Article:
In a recent interview with MeisterTask, it came to light that the team was leveraging product feedback to understand what their users like and don’t like about the tool (in-app), and then use that feedback to make improvements to a feature or the product as a whole.

An example of a MeisterTask Survey
Example of a survey assessing the Agenda feature within MeisterTask.

As a result, the team has learned a great deal about how to improve specific features (such as the Agenda feature above) and provide a more meaningful user experience for their users.

Want to read the full story? Check it out here: How MeisterTask transformed its user experience with Mopinion feedback.

+ Product feedback facilitates faster product iterations
With the insights gained from analysing your product feedback, you can then communicate actions to your product team and carry out quick changes to improve the experience for the customer.

Note: this goes hand-in-hand with the prioritisation of your product releases as fast iterations can only be carried out with quick and priority-focused decision making.

These insights will not only make space for better product development and smart marketing initiatives, but can also help improve your product offerings – all of which will help you get ahead of your customers, generate new customers, and build up loyalty with existing customers.

Be sure to check out this post wherein industry experts share how they iterate faster and maintain a balance between user feedback and the founder’s vision.

Taking the right product marketing approach...

Tune into this brand new podcast episode on 360 Digital and discover what really goes into developing a product strategy

Examples of Product Feedback Surveys

There are many different opportunities (and timeframes) to gather product feedback. Let’s take a look at a few different examples.

1. Surveys on existing products and features

Many organisations start out collecting product feedback to measure the performance of existing products and features. Logical, in fact, because this same feedback can tell you a lot about where you should direct your roadmap in terms of new features.

However, if you’re looking to gather feedback data on your existing products, your survey depends very much on what you want to learn from your users. For example, many organisations leverage the survey below for general feedback regarding their product. These types of surveys bring in very useful information regarding aspects of your product that you or your development team have never once considered.

Mopinion feedback for existing product / services
Source: Mopinion

There are also other options in terms of in-app product feedback surveys such as gathering Net Promoter Score (NPS) or Customer Satisfaction (CSAT).

We do this in-app by using the NPS element offered by Mopinion and then we ask an open question where we let users give us more details about what they like and dislike.


Example of MeisterTask's NPS Survey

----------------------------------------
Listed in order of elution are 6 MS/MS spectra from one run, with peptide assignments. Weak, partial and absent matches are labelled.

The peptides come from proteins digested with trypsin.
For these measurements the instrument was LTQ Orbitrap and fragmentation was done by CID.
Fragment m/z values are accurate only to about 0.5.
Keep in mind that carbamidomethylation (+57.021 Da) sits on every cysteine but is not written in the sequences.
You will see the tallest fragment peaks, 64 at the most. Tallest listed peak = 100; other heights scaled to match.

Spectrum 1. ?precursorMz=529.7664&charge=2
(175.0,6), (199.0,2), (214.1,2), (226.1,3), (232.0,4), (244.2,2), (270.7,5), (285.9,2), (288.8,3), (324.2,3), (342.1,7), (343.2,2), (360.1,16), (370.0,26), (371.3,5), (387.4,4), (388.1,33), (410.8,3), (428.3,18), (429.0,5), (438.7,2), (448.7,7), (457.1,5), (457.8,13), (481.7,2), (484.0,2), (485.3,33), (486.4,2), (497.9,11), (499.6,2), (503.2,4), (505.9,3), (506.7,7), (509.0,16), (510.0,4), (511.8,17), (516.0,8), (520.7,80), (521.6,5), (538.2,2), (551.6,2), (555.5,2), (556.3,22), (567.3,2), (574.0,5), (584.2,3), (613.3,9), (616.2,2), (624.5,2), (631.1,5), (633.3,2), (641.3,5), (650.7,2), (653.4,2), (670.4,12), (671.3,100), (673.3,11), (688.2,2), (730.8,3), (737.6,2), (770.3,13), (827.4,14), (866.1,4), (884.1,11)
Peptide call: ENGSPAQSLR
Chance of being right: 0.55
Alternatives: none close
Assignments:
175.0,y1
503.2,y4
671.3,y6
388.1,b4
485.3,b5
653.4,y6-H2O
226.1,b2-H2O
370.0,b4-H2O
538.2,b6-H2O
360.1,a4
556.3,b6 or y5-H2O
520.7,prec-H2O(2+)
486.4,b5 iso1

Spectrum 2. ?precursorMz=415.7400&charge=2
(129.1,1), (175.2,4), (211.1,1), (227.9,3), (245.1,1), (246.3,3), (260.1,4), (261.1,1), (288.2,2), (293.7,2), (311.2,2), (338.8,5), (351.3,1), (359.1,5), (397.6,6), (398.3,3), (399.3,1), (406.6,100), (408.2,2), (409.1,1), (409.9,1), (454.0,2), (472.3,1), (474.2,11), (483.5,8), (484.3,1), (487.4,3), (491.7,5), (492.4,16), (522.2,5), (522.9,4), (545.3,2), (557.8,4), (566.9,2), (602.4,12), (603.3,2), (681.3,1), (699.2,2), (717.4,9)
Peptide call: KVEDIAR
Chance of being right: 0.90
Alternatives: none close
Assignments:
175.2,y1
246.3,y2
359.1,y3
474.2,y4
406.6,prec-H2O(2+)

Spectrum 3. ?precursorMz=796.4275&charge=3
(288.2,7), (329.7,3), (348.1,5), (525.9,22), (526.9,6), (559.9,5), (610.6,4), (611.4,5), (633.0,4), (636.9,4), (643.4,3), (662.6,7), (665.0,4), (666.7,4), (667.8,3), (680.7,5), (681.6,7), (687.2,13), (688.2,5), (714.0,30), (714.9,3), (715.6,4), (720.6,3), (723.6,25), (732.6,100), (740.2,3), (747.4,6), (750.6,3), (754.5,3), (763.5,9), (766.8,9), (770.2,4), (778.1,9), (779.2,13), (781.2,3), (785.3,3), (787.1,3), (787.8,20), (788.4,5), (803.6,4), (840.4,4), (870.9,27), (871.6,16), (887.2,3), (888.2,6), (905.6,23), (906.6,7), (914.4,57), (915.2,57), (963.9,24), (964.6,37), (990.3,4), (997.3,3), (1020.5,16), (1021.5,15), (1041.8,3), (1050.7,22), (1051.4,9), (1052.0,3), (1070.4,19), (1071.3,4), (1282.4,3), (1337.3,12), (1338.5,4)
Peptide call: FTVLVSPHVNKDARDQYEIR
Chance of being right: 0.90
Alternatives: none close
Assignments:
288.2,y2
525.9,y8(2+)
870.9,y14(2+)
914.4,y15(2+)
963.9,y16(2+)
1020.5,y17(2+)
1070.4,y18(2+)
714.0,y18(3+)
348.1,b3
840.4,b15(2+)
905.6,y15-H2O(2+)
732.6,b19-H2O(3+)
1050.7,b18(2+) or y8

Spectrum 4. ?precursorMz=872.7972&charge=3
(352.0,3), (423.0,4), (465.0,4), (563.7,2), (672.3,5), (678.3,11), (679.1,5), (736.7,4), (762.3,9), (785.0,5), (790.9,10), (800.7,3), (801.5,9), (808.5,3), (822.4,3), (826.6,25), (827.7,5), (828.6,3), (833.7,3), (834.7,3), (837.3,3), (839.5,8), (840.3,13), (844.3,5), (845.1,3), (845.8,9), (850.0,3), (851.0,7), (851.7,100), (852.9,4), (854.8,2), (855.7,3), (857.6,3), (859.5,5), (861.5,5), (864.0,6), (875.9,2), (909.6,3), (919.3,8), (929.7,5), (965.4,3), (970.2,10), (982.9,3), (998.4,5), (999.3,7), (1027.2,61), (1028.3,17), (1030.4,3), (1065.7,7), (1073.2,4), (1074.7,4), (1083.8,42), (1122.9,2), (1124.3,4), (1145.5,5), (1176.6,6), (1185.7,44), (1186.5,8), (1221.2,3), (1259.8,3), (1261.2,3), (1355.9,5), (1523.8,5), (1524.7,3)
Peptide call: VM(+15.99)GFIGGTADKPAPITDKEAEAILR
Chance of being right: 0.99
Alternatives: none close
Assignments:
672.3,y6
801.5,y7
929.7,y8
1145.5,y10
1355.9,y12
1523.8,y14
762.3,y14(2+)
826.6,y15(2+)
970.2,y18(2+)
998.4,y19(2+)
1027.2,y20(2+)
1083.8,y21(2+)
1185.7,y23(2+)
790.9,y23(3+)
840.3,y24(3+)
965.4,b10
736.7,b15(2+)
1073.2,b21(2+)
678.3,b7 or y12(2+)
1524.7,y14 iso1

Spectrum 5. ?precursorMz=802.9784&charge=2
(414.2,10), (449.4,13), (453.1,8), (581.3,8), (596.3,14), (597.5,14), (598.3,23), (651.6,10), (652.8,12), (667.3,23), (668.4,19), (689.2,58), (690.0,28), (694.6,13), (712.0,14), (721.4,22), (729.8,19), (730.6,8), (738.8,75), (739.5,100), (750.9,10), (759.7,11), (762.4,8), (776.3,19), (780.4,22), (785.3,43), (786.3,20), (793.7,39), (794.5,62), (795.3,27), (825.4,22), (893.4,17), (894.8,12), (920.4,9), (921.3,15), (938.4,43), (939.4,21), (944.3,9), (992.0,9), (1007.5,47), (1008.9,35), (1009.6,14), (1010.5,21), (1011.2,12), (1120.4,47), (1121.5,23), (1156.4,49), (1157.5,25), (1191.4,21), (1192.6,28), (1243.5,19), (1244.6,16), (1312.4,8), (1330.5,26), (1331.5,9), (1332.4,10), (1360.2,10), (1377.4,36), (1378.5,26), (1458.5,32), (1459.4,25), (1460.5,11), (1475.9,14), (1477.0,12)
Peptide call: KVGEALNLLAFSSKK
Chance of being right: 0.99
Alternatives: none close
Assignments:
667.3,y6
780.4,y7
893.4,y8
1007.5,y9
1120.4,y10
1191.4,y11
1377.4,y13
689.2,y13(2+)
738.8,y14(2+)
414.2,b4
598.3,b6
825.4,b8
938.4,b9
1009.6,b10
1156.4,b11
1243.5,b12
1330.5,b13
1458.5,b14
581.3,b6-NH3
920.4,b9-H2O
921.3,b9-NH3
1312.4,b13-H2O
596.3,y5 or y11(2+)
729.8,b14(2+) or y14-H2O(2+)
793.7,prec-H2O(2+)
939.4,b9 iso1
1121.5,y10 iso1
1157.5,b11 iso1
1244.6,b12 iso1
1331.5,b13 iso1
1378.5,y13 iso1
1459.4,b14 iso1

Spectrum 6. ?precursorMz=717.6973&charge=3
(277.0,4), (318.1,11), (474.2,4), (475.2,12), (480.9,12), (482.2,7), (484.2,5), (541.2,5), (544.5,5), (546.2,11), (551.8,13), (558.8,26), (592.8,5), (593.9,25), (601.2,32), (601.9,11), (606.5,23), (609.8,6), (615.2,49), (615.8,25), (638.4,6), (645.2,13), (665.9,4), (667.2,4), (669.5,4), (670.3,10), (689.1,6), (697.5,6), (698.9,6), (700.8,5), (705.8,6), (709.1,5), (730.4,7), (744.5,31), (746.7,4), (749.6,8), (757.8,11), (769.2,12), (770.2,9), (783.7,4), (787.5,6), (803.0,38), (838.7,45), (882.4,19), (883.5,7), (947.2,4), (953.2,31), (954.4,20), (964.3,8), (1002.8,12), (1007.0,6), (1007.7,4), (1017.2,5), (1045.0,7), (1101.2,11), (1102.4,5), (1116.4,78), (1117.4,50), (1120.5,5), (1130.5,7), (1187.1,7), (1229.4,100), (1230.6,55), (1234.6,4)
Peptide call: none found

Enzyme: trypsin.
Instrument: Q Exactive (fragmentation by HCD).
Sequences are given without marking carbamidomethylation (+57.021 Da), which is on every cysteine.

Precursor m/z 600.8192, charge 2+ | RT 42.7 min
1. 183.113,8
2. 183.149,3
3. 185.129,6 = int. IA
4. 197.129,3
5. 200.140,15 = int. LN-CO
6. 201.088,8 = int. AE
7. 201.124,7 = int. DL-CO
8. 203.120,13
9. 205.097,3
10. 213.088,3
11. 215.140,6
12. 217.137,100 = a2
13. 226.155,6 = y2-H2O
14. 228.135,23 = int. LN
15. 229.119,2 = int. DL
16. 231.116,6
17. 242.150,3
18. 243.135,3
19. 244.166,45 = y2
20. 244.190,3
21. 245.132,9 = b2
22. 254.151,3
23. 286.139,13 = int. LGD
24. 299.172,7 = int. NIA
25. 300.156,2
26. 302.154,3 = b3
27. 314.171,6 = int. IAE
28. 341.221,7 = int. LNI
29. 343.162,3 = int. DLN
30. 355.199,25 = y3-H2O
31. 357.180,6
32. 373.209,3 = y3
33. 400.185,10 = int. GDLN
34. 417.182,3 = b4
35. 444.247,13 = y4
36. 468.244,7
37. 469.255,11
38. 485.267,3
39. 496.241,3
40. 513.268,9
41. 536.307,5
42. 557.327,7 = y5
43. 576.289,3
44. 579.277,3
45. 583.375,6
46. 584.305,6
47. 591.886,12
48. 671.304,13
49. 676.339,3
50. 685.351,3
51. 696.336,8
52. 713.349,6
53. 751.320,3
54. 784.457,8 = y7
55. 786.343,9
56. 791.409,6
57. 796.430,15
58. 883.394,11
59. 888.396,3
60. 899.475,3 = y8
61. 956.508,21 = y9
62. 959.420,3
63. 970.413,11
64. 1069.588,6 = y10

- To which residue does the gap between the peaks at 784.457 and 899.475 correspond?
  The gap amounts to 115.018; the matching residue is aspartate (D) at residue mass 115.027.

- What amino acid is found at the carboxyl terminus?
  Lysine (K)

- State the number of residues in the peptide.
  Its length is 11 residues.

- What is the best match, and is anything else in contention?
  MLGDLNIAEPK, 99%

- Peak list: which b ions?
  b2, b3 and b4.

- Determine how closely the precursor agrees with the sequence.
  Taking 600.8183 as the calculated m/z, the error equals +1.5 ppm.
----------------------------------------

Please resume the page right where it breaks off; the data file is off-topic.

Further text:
Example of an NPS survey within MeisterTask.

2. New products and services

Depending on certain factors such as the size of your company and the time frame you’re working with, a new software or product release can be released in one of the two different ways. You can develop and release an entire product all at once and start testing it altogether, or break the process down into phases, testing different modules as you go. The latter, which is typically the route most SaaS companies go, is the approach we, here at Mopinion, followed as well.

In fact, Mopinion gathered its very own product feedback during the beta launch of its new user interface Mopinion Raspberry.

Mopinion Raspberry product feedback
Source: Mopinion

When creating feedback surveys to measure the user’s response to a new product or service, it’s important to identify which form elements you will need. This is especially true if you expect a high volume of responses (i.e. if you have a large development team or big batch of external beta users) as you’ll need to find ways of – for example – categorising the incoming data so that it is easily digestible and filterable.

The form above is a simple, standard survey you can use just about anywhere and gathers more general feedback regarding your product.

You can also take this one step further and gather user feedback leveraging cool feats such as visual feedback and feedback categories (for easy analysis).

For more information regarding gathering this type of feedback, be sure to check out our post on how to collect feedback during software testing.

Popular metrics used for collecting product feedback

To supplement your typical product management metrics such as monthly active users (MAU), daily active users (DAU), customer retention rate (CRR) and customer acquisition cost (CAC), user feedback serves up the opportunity to measure a few additional metrics.

As we previously mentioned in this post, there are two very popular metrics used when collecting product feedback including Net Promoter Score (NPS) and Customer Satisfaction (CSAT).

Net Promoter Score (NPS)

Net Promoter Score (NPS), perhaps one of the most popular loyalty metrics, is a great way of gauging customer loyalty online. It’s important to mention that NPS should never be used as a generic metric as it is only really effective when geared towards current and/or long time customers who are familiar with your brand. In other words it’s better to collect NPS scores from actual customers rather than anonymous visitors who have yet to build up any sort of relationship with your brand.